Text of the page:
Tuesday 1 June 2010

The PR pathway to the very top

Hands up everyone who felt that “a new dawn has broken, has it not?” after last month’s general election. Were you not seduced by the promise of a youthful, innovative coalition, drawn from a squeaky clean new House of Commons, purged of expenses fiddlers by popular anger?

Those of us of a right-wing disposition looked forward to being able to buy the Daily Telegraph again, without being bored rigid by daily accounts of some unknown MP’s furniture purchases and the fact that he shockingly had the stuff delivered to his constituency home, where someone was in to sign for it, rather than an empty Westminster flat.

And what do we find? The news is so much like Groundhog Day that I keep thinking of that badge I used to see during the elections of the 1970s: “If voting changed anything, they’d abolish it.”

Although it attracted little comment at the time, I was struck during my long and pointless post-election vigil by the number of MPs returned with comfortable majorities despite having been at the very heart of the expenses scandal. For some reason the name of Hazel Blears springs immediately to mind.

Perhaps Liberal Democrats escaped closer scrutiny because they were drawn from a joke party seen to stand no chance of actually taking office. But now the Treasury has become a sort of shooting gallery, with David Laws already despatched because of his undeclared partner, and Danny Alexander in the firing line because of his alleged avoidance of capital gains tax.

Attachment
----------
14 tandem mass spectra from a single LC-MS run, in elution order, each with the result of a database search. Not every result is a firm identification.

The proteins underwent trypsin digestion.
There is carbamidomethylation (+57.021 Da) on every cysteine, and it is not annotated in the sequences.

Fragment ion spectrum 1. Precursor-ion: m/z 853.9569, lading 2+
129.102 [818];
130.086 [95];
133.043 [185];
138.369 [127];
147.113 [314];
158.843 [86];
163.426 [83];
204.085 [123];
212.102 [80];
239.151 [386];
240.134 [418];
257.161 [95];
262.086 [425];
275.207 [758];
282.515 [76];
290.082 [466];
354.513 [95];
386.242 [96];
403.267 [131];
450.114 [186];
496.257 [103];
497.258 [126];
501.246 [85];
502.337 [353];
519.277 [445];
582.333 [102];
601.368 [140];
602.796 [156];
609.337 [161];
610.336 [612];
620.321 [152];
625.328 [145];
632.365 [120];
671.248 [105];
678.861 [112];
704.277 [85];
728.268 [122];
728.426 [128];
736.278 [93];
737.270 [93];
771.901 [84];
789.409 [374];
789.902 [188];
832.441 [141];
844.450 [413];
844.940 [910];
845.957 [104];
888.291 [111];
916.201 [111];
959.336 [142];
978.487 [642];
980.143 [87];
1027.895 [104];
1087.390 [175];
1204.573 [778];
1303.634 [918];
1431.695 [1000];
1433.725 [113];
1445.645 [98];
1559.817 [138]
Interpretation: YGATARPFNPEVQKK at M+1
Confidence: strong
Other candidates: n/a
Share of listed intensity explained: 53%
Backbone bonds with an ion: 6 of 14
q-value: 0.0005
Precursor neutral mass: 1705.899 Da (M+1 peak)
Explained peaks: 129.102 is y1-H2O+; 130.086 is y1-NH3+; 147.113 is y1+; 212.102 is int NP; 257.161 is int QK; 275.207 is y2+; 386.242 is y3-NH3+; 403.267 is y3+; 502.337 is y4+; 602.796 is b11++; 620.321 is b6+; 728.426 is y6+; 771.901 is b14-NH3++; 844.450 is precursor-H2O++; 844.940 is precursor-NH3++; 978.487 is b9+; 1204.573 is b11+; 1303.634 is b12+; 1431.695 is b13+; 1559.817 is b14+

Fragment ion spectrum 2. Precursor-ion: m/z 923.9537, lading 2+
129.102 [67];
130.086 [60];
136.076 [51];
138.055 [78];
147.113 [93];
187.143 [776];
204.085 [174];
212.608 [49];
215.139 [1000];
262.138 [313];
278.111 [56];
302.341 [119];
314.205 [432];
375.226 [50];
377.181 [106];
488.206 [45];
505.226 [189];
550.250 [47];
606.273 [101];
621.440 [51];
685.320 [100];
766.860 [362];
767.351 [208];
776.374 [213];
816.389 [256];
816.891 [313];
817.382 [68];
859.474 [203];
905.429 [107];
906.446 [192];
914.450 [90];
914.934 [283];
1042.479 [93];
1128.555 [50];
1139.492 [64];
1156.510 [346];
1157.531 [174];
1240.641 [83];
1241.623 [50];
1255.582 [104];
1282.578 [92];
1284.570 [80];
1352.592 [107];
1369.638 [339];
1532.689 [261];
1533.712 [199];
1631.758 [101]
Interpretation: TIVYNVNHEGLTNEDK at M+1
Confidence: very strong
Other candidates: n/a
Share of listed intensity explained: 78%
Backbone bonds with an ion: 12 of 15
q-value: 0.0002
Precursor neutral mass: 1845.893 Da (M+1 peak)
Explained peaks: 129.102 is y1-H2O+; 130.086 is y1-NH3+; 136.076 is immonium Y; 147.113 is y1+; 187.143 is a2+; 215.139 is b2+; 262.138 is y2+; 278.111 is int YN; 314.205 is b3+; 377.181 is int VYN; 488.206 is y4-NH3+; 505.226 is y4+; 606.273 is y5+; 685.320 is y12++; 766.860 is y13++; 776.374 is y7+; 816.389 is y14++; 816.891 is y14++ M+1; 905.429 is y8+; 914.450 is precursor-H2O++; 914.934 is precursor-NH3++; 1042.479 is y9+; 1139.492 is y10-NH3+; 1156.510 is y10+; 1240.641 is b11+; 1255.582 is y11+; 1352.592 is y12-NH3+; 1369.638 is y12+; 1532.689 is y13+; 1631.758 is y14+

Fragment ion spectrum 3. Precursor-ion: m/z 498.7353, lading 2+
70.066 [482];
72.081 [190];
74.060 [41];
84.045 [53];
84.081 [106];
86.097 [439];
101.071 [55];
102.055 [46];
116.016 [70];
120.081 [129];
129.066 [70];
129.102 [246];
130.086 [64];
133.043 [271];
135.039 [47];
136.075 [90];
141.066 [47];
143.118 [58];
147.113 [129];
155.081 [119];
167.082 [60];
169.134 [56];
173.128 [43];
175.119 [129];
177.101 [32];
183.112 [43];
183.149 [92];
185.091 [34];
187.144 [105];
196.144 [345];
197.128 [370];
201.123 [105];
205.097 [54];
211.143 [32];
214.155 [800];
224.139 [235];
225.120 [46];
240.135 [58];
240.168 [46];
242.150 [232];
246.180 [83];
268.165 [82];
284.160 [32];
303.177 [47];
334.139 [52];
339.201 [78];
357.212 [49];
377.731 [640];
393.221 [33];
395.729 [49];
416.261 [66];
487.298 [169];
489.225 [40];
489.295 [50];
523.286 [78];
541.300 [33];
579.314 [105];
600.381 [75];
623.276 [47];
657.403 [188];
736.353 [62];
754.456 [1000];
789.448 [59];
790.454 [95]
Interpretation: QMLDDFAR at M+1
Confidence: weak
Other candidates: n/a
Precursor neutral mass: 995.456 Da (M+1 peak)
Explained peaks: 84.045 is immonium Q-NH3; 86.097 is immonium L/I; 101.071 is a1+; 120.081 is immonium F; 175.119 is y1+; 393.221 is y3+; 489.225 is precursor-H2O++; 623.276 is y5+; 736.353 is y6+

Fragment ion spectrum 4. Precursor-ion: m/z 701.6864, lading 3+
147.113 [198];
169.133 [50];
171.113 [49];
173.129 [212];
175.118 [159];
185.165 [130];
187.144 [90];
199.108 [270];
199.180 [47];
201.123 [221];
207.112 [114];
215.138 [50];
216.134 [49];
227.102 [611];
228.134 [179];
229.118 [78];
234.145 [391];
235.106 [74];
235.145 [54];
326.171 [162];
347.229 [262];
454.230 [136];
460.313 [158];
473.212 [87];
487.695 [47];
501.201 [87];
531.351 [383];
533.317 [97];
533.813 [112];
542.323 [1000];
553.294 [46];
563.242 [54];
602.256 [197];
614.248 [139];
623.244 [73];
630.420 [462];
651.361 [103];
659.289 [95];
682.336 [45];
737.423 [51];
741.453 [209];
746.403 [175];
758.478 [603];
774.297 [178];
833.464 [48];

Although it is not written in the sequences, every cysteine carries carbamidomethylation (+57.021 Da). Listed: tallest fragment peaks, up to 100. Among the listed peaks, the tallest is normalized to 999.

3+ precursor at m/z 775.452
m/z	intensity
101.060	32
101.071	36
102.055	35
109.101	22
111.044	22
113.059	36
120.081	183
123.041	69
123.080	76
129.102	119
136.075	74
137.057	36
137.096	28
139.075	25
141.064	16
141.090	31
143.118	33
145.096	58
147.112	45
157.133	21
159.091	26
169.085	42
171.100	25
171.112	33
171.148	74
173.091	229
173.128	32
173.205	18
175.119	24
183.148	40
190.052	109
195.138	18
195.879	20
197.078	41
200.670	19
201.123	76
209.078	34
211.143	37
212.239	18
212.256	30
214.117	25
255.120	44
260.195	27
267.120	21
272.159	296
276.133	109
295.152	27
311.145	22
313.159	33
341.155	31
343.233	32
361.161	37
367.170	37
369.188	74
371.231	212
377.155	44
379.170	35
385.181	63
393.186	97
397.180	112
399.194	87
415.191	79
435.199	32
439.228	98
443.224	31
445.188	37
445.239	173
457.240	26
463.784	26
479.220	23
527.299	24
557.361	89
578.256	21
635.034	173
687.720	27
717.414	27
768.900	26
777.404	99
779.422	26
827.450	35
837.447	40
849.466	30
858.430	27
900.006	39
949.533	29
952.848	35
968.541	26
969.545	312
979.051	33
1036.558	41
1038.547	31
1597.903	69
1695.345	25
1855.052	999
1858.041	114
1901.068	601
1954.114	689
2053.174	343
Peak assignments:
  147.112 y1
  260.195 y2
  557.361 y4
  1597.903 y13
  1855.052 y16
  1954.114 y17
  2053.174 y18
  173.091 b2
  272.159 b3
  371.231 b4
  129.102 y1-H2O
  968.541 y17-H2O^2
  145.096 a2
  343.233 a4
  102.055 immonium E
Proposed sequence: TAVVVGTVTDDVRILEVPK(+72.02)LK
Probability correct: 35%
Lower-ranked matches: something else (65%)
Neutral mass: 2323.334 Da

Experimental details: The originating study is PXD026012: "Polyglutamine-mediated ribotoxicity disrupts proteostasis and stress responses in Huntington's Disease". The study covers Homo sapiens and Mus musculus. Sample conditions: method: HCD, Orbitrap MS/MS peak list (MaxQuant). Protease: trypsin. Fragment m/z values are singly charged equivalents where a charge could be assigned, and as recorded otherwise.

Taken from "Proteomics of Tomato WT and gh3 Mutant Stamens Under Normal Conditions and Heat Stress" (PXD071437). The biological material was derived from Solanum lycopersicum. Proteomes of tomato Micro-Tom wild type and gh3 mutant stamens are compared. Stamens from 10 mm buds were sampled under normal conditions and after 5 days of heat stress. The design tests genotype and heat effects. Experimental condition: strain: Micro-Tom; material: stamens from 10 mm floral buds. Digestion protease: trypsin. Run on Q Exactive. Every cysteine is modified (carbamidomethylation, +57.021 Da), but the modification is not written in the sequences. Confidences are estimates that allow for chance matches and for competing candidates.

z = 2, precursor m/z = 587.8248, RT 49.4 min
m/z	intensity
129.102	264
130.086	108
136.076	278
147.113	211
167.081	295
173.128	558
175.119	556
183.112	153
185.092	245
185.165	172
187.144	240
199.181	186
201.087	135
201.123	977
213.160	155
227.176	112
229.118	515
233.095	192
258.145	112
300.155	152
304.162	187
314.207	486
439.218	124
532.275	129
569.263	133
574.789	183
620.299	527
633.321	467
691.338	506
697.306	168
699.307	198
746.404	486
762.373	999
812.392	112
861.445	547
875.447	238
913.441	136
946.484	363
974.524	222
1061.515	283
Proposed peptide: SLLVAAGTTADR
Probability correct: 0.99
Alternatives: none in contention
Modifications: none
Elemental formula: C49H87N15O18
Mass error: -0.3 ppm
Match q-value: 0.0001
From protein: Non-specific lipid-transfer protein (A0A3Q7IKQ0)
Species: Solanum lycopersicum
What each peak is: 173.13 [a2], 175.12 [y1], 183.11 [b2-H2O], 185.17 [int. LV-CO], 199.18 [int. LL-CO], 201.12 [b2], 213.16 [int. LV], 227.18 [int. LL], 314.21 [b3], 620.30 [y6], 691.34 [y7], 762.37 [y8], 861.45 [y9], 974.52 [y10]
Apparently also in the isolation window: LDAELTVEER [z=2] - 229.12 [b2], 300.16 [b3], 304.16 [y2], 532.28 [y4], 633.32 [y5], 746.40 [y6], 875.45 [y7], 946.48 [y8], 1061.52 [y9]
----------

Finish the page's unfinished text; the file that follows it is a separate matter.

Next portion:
If this ploy works, the process will presumably continue until the supply of Liberal Democrat candidates is exhausted, and Mr Cameron is forced to appoint a Conservative who shares the Telegraph’s prejudice against raising capital gains tax. Which would be ironic, to say the least. It would also be likely to precipitate the break-up of the coalition, but maybe that is the true objective.

The other argument being advanced against Mr Alexander is that he knows nothing about economics, and his previous biggest responsibility was as head of communications for the Cairngorms National Park.

Can this really be a valid objection when the Prime Minister’s only job outside politics was a seven year stint as director of corporate affairs (or chief spin doctor) for the ITV company Carlton Communications, in the course of which he acquired something of a reputation among financial journalists for not always telling the whole truth?

Nick Clegg, too, is a former lobbyist, which is the badge PR men like to wear when they are operating in the field of “public affairs”.

Far from being a new dawn, casting aside the black arts of spin employed by the likes of Lord Mandelson and Alastair Campbell, the election of 2010 marks the very apotheosis of PR.

According to the Chartered Institute of Public Relations (of which I am not a member) there are now more than 48,000 people employed in PR in the UK and “the rate of growth in the number of jobs in PR at all levels has been higher than that of any management function over the last fifteen years”.

So that’s where we have been going wrong. Maybe the promised referendum on PR should address public relations rather than proportional representation.

There are currently 262 university courses in PR on offer in the UK, including such dazzling combinations as PR and dance at the University of Sunderland and PR with sports massage and exercise therapies at the University of Derby. Mind you, the latter also offers PR combined with culinary arts, which would have been just about the perfect grounding for my City career, assuming that it includes a decent wine-tasting module.

I wonder if there is any chance of signing up for a PhD to take my mind off our current political and economic morass?

Originally published in The Journal, Newcastle upon Tyne.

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